7 things only introverts will understand in an extroverted world

As an introvert myself, I know the struggles and challenges that come with navigating a world seemingly designed for extroverts.

We may feel like outsiders, longing for a quiet space to retreat to and recharge.

But despite what some might believe, being an introvert is far from a deficit. In fact, it comes with its own set of strengths and quirks that make us who we are.

So let me take this moment to shout from the rooftops (or in this case, my keyboard) about the joys and realities of being an introvert.

We may not be the life of the party, but we have a wealth of thoughts, emotions, and experiences to share.

And though we might prefer the comfort of communicating through screens, we still have a lot to offer the world.

So let’s raise our virtual glasses and embrace our introverted ways. 

Here are 7 things only introverts would understand.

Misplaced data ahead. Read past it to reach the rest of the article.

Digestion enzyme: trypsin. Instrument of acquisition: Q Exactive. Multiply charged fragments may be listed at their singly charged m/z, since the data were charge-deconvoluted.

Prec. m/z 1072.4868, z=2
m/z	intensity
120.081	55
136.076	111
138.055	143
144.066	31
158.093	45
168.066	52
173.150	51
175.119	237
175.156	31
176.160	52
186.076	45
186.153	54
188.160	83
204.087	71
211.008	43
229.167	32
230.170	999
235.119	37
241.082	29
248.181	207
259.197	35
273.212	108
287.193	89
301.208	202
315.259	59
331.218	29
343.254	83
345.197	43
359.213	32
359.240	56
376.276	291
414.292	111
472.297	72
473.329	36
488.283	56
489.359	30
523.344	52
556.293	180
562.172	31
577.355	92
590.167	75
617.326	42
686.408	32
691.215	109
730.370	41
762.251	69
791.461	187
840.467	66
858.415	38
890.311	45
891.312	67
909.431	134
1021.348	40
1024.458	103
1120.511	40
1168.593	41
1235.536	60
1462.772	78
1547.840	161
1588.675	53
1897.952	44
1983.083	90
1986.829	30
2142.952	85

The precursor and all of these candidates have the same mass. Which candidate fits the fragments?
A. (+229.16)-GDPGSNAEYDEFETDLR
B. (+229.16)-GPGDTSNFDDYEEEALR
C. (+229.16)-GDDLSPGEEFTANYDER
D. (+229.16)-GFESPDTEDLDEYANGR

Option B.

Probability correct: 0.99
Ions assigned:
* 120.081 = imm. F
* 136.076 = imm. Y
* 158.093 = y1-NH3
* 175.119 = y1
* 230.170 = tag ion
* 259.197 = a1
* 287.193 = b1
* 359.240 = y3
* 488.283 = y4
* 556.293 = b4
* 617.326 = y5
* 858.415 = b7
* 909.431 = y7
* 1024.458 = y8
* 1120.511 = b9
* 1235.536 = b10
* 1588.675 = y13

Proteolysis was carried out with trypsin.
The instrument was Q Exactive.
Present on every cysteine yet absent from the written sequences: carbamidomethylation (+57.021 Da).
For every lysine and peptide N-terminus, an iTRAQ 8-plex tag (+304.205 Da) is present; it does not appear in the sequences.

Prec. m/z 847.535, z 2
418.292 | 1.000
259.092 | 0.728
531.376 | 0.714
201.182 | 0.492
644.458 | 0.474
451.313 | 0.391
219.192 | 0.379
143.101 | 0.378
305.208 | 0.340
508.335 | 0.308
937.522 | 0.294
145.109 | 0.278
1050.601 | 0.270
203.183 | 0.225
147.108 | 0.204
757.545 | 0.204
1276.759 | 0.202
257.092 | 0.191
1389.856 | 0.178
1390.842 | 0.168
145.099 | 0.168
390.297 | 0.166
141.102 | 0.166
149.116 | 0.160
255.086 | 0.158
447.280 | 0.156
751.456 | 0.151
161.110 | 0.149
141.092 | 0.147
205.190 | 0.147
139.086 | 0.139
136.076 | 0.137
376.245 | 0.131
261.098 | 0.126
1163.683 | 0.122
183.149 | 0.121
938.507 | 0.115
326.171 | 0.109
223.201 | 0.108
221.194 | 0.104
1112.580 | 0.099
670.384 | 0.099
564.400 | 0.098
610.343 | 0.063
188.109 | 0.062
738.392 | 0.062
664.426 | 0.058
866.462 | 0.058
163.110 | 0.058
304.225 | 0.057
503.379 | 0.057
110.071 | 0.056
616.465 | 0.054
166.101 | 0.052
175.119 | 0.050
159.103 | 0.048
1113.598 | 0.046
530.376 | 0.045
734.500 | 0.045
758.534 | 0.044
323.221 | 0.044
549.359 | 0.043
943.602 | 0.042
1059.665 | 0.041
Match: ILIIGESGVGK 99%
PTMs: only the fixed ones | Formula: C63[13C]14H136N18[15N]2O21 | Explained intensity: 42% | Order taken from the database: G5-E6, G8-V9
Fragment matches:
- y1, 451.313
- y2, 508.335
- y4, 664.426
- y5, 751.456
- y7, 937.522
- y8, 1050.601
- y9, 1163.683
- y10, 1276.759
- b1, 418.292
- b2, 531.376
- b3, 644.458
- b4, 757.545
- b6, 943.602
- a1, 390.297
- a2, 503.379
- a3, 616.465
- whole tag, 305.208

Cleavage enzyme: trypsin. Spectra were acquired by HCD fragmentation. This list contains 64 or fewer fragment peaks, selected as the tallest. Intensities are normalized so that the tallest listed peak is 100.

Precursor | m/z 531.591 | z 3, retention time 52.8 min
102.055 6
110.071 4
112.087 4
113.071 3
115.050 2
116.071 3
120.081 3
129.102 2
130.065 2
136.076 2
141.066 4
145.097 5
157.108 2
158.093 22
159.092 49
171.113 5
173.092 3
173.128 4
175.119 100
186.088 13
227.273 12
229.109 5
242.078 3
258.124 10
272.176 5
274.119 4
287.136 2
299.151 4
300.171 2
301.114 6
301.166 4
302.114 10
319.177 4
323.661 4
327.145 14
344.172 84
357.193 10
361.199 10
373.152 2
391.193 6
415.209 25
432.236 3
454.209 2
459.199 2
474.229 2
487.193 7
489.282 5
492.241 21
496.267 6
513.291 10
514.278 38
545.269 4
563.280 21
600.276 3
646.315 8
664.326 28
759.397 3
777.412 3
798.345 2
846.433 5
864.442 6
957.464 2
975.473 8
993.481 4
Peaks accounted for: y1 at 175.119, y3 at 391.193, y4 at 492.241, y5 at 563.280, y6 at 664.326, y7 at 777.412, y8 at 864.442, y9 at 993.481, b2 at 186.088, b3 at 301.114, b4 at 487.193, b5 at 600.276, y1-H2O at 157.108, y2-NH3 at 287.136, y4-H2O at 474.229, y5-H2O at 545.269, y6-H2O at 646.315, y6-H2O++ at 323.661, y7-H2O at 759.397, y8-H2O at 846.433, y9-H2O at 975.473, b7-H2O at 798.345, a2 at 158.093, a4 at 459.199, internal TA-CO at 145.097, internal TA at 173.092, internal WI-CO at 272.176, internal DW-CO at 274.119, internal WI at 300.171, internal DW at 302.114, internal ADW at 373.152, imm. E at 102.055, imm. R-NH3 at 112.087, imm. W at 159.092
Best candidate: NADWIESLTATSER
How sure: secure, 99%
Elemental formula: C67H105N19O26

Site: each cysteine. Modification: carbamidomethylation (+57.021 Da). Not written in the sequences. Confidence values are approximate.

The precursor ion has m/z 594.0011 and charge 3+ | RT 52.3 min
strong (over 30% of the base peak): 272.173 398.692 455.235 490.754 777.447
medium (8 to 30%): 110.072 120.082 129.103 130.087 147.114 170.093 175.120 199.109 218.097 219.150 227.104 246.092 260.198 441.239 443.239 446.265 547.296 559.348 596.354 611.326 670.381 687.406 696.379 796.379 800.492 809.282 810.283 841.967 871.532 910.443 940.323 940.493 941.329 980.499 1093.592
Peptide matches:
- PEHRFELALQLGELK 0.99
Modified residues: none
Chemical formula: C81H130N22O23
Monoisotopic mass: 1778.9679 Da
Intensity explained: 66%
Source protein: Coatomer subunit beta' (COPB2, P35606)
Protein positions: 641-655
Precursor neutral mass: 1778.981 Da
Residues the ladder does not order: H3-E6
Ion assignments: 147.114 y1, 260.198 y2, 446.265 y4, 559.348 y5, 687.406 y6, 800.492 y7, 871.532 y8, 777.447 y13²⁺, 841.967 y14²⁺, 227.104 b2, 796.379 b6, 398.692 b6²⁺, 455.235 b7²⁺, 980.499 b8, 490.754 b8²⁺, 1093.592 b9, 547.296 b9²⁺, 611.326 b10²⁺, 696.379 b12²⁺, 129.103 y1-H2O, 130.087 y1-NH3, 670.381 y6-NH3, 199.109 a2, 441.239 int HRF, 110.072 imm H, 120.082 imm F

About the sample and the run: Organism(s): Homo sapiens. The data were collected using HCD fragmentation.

1. Small Talk is Downright Painful

Ah, small talk. A staple of social interactions, but for us introverts, it’s a special kind of torture.

The thought of making idle conversation with someone we barely know is enough to send us running for the hills (or, more likely, hiding in the bathroom).

It’s not that we don’t enjoy chatting with others or making new friends, it’s just that small talk often feels shallow and pointless.

As introverts, we prefer meaningful conversations and deep connections, not just talking about the weather or what we did over the weekend.

Small talk can also be draining for us, as we need to put on a social mask and expend energy trying to act extroverted.

It’s a game we don’t always feel equipped to play, and it can leave us feeling exhausted and depleted.

So, when faced with small talk, we may politely smile and nod, but inside we’re counting down the seconds until we can escape to the safety of solitude.

To our extroverted friends, we ask for understanding and patience, for we are not shunning you, but simply trying to conserve our energy and preserve our sanity.